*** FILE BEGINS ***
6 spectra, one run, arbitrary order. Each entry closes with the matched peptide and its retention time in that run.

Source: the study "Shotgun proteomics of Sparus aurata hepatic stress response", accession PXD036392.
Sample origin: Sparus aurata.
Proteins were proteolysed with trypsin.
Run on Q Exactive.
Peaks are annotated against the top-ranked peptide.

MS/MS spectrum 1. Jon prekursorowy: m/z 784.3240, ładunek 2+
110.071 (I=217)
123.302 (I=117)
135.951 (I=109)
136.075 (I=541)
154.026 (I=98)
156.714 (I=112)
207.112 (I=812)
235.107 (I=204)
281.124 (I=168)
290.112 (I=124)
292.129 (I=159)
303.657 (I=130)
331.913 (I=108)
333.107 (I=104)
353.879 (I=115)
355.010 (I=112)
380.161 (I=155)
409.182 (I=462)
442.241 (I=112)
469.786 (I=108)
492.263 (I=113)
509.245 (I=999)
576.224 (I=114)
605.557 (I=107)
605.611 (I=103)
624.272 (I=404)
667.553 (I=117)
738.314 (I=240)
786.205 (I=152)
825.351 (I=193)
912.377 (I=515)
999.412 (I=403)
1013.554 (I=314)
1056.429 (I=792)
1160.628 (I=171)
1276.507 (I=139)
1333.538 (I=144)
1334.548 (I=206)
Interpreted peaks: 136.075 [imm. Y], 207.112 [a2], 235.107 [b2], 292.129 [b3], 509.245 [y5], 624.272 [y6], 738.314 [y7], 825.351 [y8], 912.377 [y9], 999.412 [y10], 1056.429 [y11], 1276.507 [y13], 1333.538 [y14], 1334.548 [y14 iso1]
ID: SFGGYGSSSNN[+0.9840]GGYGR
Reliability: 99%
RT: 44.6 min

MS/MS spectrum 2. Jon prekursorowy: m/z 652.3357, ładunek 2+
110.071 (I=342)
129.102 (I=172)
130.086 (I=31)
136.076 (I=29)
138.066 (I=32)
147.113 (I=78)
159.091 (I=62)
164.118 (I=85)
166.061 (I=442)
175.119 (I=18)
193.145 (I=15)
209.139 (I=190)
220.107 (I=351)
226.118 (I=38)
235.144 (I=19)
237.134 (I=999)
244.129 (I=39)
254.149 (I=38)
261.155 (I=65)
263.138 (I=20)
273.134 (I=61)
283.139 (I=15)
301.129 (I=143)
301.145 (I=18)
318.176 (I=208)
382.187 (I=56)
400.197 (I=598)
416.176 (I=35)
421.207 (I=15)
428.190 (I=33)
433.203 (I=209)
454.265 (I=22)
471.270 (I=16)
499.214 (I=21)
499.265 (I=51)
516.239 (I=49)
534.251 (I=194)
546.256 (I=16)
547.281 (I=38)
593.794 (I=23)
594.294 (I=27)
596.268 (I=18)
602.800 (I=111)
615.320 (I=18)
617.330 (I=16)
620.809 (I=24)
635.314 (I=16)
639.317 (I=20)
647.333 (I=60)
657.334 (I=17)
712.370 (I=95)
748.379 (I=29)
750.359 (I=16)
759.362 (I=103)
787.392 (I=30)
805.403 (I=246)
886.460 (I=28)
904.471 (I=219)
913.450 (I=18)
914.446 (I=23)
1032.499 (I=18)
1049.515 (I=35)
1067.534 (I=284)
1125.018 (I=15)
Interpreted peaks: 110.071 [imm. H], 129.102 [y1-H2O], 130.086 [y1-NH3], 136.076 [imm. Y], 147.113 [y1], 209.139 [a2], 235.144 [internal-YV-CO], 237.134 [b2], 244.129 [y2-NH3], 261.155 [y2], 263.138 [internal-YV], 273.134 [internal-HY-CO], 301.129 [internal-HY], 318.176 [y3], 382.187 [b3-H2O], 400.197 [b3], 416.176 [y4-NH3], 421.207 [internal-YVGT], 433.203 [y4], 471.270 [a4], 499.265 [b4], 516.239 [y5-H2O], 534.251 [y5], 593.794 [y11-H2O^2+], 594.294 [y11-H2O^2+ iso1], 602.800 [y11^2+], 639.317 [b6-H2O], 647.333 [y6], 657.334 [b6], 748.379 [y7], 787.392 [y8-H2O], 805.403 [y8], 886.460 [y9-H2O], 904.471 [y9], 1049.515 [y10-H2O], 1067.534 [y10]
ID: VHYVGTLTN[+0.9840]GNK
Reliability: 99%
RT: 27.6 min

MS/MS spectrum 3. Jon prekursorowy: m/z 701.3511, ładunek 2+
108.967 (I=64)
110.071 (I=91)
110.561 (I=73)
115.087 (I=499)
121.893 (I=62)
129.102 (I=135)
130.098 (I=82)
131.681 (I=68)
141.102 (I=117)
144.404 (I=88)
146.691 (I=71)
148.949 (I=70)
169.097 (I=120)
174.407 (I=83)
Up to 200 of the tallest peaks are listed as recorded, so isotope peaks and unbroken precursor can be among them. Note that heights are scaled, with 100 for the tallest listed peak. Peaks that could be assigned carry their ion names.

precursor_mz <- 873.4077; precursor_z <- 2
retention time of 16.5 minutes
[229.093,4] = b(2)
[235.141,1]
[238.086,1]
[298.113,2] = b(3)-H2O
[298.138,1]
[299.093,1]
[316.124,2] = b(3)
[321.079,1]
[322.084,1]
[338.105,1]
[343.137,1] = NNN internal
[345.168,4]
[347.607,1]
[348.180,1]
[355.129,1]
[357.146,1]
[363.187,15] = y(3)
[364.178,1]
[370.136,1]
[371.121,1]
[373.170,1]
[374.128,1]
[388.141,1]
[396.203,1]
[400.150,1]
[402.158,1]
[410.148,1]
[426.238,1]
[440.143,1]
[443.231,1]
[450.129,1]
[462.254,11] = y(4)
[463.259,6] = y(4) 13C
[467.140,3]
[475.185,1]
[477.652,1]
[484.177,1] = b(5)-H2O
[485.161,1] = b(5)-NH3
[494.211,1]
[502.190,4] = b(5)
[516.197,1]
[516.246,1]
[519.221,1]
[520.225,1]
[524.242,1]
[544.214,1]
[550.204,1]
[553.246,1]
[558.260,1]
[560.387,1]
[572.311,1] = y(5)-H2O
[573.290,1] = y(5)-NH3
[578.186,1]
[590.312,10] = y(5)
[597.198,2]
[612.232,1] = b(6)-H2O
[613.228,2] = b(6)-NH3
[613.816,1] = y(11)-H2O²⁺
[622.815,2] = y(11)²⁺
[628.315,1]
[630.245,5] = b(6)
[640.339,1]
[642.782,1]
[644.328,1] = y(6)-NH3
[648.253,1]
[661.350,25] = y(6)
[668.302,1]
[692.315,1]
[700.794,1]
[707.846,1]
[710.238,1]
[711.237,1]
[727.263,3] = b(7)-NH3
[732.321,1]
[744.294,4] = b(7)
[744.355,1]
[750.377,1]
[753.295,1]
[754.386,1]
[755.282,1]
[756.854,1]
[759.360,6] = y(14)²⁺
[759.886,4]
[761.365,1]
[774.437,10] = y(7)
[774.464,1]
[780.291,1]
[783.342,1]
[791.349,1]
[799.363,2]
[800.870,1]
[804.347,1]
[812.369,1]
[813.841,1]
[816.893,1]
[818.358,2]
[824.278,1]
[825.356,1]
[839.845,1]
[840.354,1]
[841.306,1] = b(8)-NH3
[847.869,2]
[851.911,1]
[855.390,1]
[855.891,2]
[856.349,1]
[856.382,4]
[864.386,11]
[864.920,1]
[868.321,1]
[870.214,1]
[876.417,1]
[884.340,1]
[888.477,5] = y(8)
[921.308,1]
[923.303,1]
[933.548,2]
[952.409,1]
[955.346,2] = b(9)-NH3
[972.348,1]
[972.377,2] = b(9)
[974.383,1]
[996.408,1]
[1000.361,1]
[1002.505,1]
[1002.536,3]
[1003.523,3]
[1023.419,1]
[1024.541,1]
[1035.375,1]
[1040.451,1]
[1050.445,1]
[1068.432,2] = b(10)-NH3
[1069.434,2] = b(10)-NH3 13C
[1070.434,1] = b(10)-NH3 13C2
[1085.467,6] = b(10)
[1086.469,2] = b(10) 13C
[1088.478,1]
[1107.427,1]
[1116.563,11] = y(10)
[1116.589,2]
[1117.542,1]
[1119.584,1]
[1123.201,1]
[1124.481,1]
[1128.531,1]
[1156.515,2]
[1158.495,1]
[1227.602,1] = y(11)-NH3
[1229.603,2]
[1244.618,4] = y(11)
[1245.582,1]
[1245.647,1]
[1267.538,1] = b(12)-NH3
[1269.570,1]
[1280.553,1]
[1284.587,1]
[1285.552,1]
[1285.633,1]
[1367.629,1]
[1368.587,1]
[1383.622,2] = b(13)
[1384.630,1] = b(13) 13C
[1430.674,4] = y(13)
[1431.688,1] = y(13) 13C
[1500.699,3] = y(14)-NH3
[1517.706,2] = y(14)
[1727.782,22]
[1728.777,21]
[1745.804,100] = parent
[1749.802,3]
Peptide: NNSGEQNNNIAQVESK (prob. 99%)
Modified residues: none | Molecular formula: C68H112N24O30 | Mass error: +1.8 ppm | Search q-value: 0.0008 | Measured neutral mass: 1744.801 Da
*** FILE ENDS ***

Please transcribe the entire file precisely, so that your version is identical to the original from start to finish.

6 spectra, one run, arbitrary order. Each entry closes with the matched peptide and its retention time in that run.

Source: the study "Shotgun proteomics of Sparus aurata hepatic stress response", accession PXD036392.
Sample origin: Sparus aurata.
Proteins were proteolysed with trypsin.
Run on Q Exactive.
Peaks are annotated against the top-ranked peptide.

MS/MS spectrum 1. Jon prekursorowy: m/z 784.3240, ładunek 2+
110.071 (I=217)
123.302 (I=117)
135.951 (I=109)
136.075 (I=541)
154.026 (I=98)
156.714 (I=112)
207.112 (I=812)
235.107 (I=204)
281.124 (I=168)
290.112 (I=124)
292.129 (I=159)
303.657 (I=130)
331.913 (I=108)
333.107 (I=104)
353.879 (I=115)
355.010 (I=112)
380.161 (I=155)
409.182 (I=462)
442.241 (I=112)
469.786 (I=108)
492.263 (I=113)
509.245 (I=999)
576.224 (I=114)
605.557 (I=107)
605.611 (I=103)
624.272 (I=404)
667.553 (I=117)
738.314 (I=240)
786.205 (I=152)
825.351 (I=193)
912.377 (I=515)
999.412 (I=403)
1013.554 (I=314)
1056.429 (I=792)
1160.628 (I=171)
1276.507 (I=139)
1333.538 (I=144)
1334.548 (I=206)
Interpreted peaks: 136.075 [imm. Y], 207.112 [a2], 235.107 [b2], 292.129 [b3], 509.245 [y5], 624.272 [y6], 738.314 [y7], 825.351 [y8], 912.377 [y9], 999.412 [y10], 1056.429 [y11], 1276.507 [y13], 1333.538 [y14], 1334.548 [y14 iso1]
ID: SFGGYGSSSNN[+0.9840]GGYGR
Reliability: 99%
RT: 44.6 min

MS/MS spectrum 2. Jon prekursorowy: m/z 652.3357, ładunek 2+
110.071 (I=342)
129.102 (I=172)
130.086 (I=31)
136.076 (I=29)
138.066 (I=32)
147.113 (I=78)
159.091 (I=62)
164.118 (I=85)
166.061 (I=442)
175.119 (I=18)
193.145 (I=15)
209.139 (I=190)
220.107 (I=351)
226.118 (I=38)
235.144 (I=19)
237.134 (I=999)
244.129 (I=39)
254.149 (I=38)
261.155 (I=65)
263.138 (I=20)
273.134 (I=61)
283.139 (I=15)
301.129 (I=143)
301.145 (I=18)
318.176 (I=208)
382.187 (I=56)
400.197 (I=598)
416.176 (I=35)
421.207 (I=15)
428.190 (I=33)
433.203 (I=209)
454.265 (I=22)
471.270 (I=16)
499.214 (I=21)
499.265 (I=51)
516.239 (I=49)
534.251 (I=194)
546.256 (I=16)
547.281 (I=38)
593.794 (I=23)
594.294 (I=27)
596.268 (I=18)
602.800 (I=111)
615.320 (I=18)
617.330 (I=16)
620.809 (I=24)
635.314 (I=16)
639.317 (I=20)
647.333 (I=60)
657.334 (I=17)
712.370 (I=95)
748.379 (I=29)
750.359 (I=16)
759.362 (I=103)
787.392 (I=30)
805.403 (I=246)
886.460 (I=28)
904.471 (I=219)
913.450 (I=18)
914.446 (I=23)
1032.499 (I=18)
1049.515 (I=35)
1067.534 (I=284)
1125.018 (I=15)
Interpreted peaks: 110.071 [imm. H], 129.102 [y1-H2O], 130.086 [y1-NH3], 136.076 [imm. Y], 147.113 [y1], 209.139 [a2], 235.144 [internal-YV-CO], 237.134 [b2], 244.129 [y2-NH3], 261.155 [y2], 263.138 [internal-YV], 273.134 [internal-HY-CO], 301.129 [internal-HY], 318.176 [y3], 382.187 [b3-H2O], 400.197 [b3], 416.176 [y4-NH3], 421.207 [internal-YVGT], 433.203 [y4], 471.270 [a4], 499.265 [b4], 516.239 [y5-H2O], 534.251 [y5], 593.794 [y11-H2O^2+], 594.294 [y11-H2O^2+ iso1], 602.800 [y11^2+], 639.317 [b6-H2O], 647.333 [y6], 657.334 [b6], 748.379 [y7], 787.392 [y8-H2O], 805.403 [y8], 886.460 [y9-H2O], 904.471 [y9], 1049.515 [y10-H2O], 1067.534 [y10]
ID: VHYVGTLTN[+0.9840]GNK
Reliability: 99%
RT: 27.6 min

MS/MS spectrum 3. Jon prekursorowy: m/z 701.3511, ładunek 2+
108.967 (I=64)
110.071 (I=91)
110.561 (I=73)
115.087 (I=499)
121.893 (I=62)
129.102 (I=135)
130.098 (I=82)
131.681 (I=68)
141.102 (I=117)
144.404 (I=88)
146.691 (I=71)
148.949 (I=70)
169.097 (I=120)
174.407 (I=83)
Up to 200 of the tallest peaks are listed as recorded, so isotope peaks and unbroken precursor can be among them. Note that heights are scaled, with 100 for the tallest listed peak. Peaks that could be assigned carry their ion names.

precursor_mz <- 873.4077; precursor_z <- 2
retention time of 16.5 minutes
[229.093,4] = b(2)
[235.141,1]
[238.086,1]
[298.113,2] = b(3)-H2O
[298.138,1]
[299.093,1]
[316.124,2] = b(3)
[321.079,1]
[322.084,1]
[338.105,1]
[343.137,1] = NNN internal
[345.168,4]
[347.607,1]
[348.180,1]
[355.129,1]
[357.146,1]
[363.187,15] = y(3)
[364.178,1]
[370.136,1]
[371.121,1]
[373.170,1]
[374.128,1]
[388.141,1]
[396.203,1]
[400.150,1]
[402.158,1]
[410.148,1]
[426.238,1]
[440.143,1]
[443.231,1]
[450.129,1]
[462.254,11] = y(4)
[463.259,6] = y(4) 13C
[467.140,3]
[475.185,1]
[477.652,1]
[484.177,1] = b(5)-H2O
[485.161,1] = b(5)-NH3
[494.211,1]
[502.190,4] = b(5)
[516.197,1]
[516.246,1]
[519.221,1]
[520.225,1]
[524.242,1]
[544.214,1]
[550.204,1]
[553.246,1]
[558.260,1]
[560.387,1]
[572.311,1] = y(5)-H2O
[573.290,1] = y(5)-NH3
[578.186,1]
[590.312,10] = y(5)
[597.198,2]
[612.232,1] = b(6)-H2O
[613.228,2] = b(6)-NH3
[613.816,1] = y(11)-H2O²⁺
[622.815,2] = y(11)²⁺
[628.315,1]
[630.245,5] = b(6)
[640.339,1]
[642.782,1]
[644.328,1] = y(6)-NH3
[648.253,1]
[661.350,25] = y(6)
[668.302,1]
[692.315,1]
[700.794,1]
[707.846,1]
[710.238,1]
[711.237,1]
[727.263,3] = b(7)-NH3
[732.321,1]
[744.294,4] = b(7)
[744.355,1]
[750.377,1]
[753.295,1]
[754.386,1]
[755.282,1]
[756.854,1]
[759.360,6] = y(14)²⁺
[759.886,4]
[761.365,1]
[774.437,10] = y(7)
[774.464,1]
[780.291,1]
[783.342,1]
[791.349,1]
[799.363,2]
[800.870,1]
[804.347,1]
[812.369,1]
[813.841,1]
[816.893,1]
[818.358,2]
[824.278,1]
[825.356,1]
[839.845,1]
[840.354,1]
[841.306,1] = b(8)-NH3
[847.869,2]
[851.911,1]
[855.390,1]
[855.891,2]
[856.349,1]
[856.382,4]
[864.386,11]
[864.920,1]
[868.321,1]
[870.214,1]
[876.417,1]
[884.340,1]
[888.477,5] = y(8)
[921.308,1]
[923.303,1]
[933.548,2]
[952.409,1]
[955.346,2] = b(9)-NH3
[972.348,1]
[972.377,2] = b(9)
[974.383,1]
[996.408,1]
[1000.361,1]
[1002.505,1]
[1002.536,3]
[1003.523,3]
[1023.419,1]
[1024.541,1]
[1035.375,1]
[1040.451,1]
[1050.445,1]
[1068.432,2] = b(10)-NH3
[1069.434,2] = b(10)-NH3 13C
[1070.434,1] = b(10)-NH3 13C2
[1085.467,6] = b(10)
[1086.469,2] = b(10) 13C
[1088.478,1]
[1107.427,1]
[1116.563,11] = y(10)
[1116.589,2]
[1117.542,1]
[1119.584,1]
[1123.201,1]
[1124.481,1]
[1128.531,1]
[1156.515,2]
[1158.495,1]
[1227.602,1] = y(11)-NH3
[1229.603,2]
[1244.618,4] = y(11)
[1245.582,1]
[1245.647,1]
[1267.538,1] = b(12)-NH3
[1269.570,1]
[1280.553,1]
[1284.587,1]
[1285.552,1]
[1285.633,1]
[1367.629,1]
[1368.587,1]
[1383.622,2] = b(13)
[1384.630,1] = b(13) 13C
[1430.674,4] = y(13)
[1431.688,1] = y(13) 13C
[1500.699,3] = y(14)-NH3
[1517.706,2] = y(14)
[1727.782,22]
[1728.777,21]
[1745.804,100] = parent
[1749.802,3]
Peptide: NNSGEQNNNIAQVESK (prob. 99%)
Modified residues: none | Molecular formula: C68H112N24O30 | Mass error: +1.8 ppm | Search q-value: 0.0008 | Measured neutral mass: 1744.801 Da